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Sep 13, 2014 | 12:59 GMT

6 mins read

Sweden's Electoral Season Reveals Growing Concern With Immigration

Election posters of Swedish Prime Minister Fredrik Reinfeldt (top) and of the opposition Social Democratic party, featuring candidates Helene Hellmark Knutsson (L), Karin Wanngaard (R) and party leader Stefan Loefven.

Sweden is currently governed by a coalition known as the Alliance, which includes several conservative parties. Most opinion polls show that center-left forces are capable of forming a coalition that would pose a serious challenge to the Alliance's power. The tight race could lead to a minority government — with no coalition controlling enough seats to reach a majority — or to a grand coalition of half a dozen parties. However, the most significant outcome of the election will be the consolidation of the anti-immigration Sweden Democrats as a political player in a traditionally migrant-tolerant country.

Sweden is not a member of the eurozone, and the country managed to navigate the European crisis relatively well. After a serious contraction in 2008 and 2009, the Swedish economy returned to growth in 2010 and has maintained decent growth rates since that year. According to the European Commission, Sweden's gross domestic product will increase by some 2.8 percent this year and by 3 percent in 2015 — some of the highest growth rates in the European Union. Neighboring Finland, on the other hand, is still suffering the effects of the European crisis. Helsinki faces sluggish growth and is finding it difficult to apply structural reforms to regain competitiveness.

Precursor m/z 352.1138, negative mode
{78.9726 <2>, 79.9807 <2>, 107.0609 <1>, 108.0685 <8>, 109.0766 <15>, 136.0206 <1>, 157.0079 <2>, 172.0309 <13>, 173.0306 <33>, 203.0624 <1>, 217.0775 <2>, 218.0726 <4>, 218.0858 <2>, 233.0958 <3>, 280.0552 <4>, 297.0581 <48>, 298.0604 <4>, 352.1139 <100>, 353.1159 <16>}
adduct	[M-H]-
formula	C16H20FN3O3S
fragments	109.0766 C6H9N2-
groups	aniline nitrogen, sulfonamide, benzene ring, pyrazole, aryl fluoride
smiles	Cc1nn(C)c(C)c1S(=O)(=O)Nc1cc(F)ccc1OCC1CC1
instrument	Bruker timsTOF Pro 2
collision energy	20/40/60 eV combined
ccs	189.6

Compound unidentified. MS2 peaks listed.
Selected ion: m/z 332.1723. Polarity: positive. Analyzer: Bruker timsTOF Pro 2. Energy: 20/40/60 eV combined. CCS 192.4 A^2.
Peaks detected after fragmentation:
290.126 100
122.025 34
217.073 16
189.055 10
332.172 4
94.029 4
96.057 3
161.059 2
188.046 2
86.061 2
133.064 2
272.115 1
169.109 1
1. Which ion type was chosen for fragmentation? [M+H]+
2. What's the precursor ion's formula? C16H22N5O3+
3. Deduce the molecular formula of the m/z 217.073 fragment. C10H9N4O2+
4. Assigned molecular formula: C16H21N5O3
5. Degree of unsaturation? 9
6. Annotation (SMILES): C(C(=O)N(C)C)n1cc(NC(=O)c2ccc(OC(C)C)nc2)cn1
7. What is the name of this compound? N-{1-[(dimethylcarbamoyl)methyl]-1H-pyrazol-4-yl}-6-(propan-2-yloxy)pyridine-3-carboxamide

This does not mean that all is well in Sweden. Unemployment is still above pre-crisis levels — around 8 percent, compared to some 6 percent in 2007 — and the country is facing deflation, which could increase the debt burden for households and companies and weaken domestic consumption. More important, Sweden faces a problem with private debt. Sweden's public debt is one of the lowest in Europe at roughly 40 percent of GDP. However, the country's private debt reached 255 percent of GDP in 2013, a stark increase from the 176.9 percent registered by Eurostat a decade earlier. Moreover, Sweden's household debt-to-income ratio, currently at more than 170 percent, is one of the highest in Europe.

Swedish property prices have nearly tripled over two decades, creating fears that a new housing bubble is slowly forming. A real estate bubble in the early 1990s led to a financial crisis that forced the government to bail out Swedish banks. Denmark saw a similar bubble burst in the mid-2000s, and its financial sector is still recovering from the aftermath. In early September, Sweden's central bank said efforts to contain consumer debt have fallen short as risk to the financial system continues to grow. The Swedish government and the country's most important banks recently announced plans to address this problem, but whoever wins the elections will be forced to deal with the potential of a financial crisis.

Rising Immigration Creates Concerns

Sweden's solid economic performance has kept Prime Minister Fredrik Reinfeldt in power for eight years. But despite Sweden's macroeconomic stability, opinion polls show that Reinfeldt's government will not notch an easy electoral victory Sept. 14. The center-left opposition has concentrated its focus on high youth unemployment and a growing income gap in Sweden. The government, in turn, accuses its adversaries of being fiscally irresponsible and warns about policies that could increase the country's deficit and its debt.